WESTERN AL ANBAR PROVINCE, IRAQ – -- U.S. Marines serving in western Al Anbar Province, Iraq, spent nearly three weeks finding significant traces of insurgent activity in a stretch of 40 km. along the Euphrates River Valley, here.
Task Force 3rd Battalion, 4th Marine Regiment, a Twentynine Palms, Calif.,-based battalion, launched an 18-day battalion-level operation Dec. 29, 2006, in an effort to disrupt insurgent activity along the Euphrates River Valley in the eastern region of the battalion’s area of combat operations, several miles east of the Iraq-Syria border.
The battalion successfully completed the operation Jan 15, 2006. As a result, roughly 15 weapons and munitions caches were discovered and later destroyed by Explosive Ordnance Disposal Marines from the task force. Nine improvised explosive devices were also found and later rendered safe by EOD technicians during the operation.
“We disrupted [insurgent] activity. We denied him a place to operate. We’ve deprived him of supplies he needs to target Coalition Forces and Iraqi Security Forces,” said Maj. Joseph M. Turgeon, the battalion operations officer and a 34-year-old Cathlamet, Wash., native.
Since their arrival in September, the battalion has been conducting combat operations consisting of foot patrols and vehicle patrols in many Euphrates River cities and villages that lie here. They’ve also been tasked with mentoring and monitoring the Iraqi Security Forces in the region in an endeavor to help them become a force that can man their country on their own.
Marines serving in the eastern part of the battalion’s area of combat operations have reported many incidents of insurgent activity since their arrival here, said India Company Marines.
The operation took place in this region because it’s an area that hasn’t had much Coalition presence. The Euphrates River has been an obstacle that Marines have difficulty operating around, and it seems the insurgents have exploited it, said Turgeon.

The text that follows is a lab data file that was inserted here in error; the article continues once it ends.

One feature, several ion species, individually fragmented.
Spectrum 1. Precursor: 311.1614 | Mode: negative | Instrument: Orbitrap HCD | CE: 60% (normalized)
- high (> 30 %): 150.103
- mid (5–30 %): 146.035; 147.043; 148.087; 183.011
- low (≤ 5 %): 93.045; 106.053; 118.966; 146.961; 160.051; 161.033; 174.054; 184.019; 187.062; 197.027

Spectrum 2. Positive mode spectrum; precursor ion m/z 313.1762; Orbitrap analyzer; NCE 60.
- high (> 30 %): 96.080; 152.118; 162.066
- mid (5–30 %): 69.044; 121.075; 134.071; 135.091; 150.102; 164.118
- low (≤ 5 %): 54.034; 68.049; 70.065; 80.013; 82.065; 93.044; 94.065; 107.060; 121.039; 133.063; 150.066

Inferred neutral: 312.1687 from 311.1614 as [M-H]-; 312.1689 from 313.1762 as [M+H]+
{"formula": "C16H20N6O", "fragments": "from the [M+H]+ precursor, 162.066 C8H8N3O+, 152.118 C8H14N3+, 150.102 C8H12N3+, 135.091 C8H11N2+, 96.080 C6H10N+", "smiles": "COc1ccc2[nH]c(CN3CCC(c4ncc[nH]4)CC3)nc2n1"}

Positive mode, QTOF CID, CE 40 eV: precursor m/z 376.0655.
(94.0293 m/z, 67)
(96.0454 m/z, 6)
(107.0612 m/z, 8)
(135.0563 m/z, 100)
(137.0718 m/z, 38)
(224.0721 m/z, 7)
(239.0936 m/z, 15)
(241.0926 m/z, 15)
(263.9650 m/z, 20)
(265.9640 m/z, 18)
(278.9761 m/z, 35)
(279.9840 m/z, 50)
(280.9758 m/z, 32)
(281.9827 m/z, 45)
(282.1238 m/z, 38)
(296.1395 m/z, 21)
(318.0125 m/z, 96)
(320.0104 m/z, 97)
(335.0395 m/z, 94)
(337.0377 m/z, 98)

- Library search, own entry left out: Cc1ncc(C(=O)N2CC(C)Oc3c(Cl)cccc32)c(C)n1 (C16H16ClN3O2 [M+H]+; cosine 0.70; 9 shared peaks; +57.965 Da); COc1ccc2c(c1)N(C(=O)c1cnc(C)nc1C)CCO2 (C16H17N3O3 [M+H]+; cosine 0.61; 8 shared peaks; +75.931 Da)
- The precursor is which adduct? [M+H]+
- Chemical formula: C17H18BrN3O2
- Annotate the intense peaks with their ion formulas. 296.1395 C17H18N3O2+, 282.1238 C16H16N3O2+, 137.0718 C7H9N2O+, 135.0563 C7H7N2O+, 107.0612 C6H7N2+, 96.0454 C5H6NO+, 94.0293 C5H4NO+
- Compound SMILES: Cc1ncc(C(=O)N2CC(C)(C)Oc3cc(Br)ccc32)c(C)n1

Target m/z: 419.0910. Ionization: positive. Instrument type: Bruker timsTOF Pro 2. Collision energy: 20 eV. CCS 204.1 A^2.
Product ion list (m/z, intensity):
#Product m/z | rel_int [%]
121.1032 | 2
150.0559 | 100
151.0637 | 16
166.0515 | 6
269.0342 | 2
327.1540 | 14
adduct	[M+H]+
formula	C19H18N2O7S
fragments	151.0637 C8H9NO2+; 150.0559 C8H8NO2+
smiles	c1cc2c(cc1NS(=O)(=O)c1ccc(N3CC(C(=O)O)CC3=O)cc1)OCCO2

“The significance of this area is that it’s a gateway for insurgents – most that come from Hit and Rawah,” said 1st Sgt. Ryan F. Blue, India Company, 3/4’s, senior enlisted Marine from Omaha, Neb.
The battalion’s India Company and Weapons Company kicked off the operation patrolling through the battalion’s area of combat operations’ most eastern cities and pushed west. They also left their outposts and spent the cold winter days and nights living in abandoned or unoccupied buildings in the villages to maintain a convenient position in each village or city. The focus of their patrols: to find traces of insurgent activity.
In the villages just south of the Euphrates River, India Company also conducted census patrols, attaining information of the villages’ inhabitants by patrolling from house-to-house and speaking with the residents.
The purpose of the census patrols was to get information on the villages’ residents and the environment they live in, said Cpl. Eleazar Claudio of India Company.
“In the future, if these males where ever to show up on a high valued target list, we know where they live and who they live with,” said the 22-year-old squad leader from San Antonio who led his group of Marines during the patrols.
Another objective for the patrols was to flush insurgents away from the Euphrates River – a popular avenue used by the insurgents, said Claudio.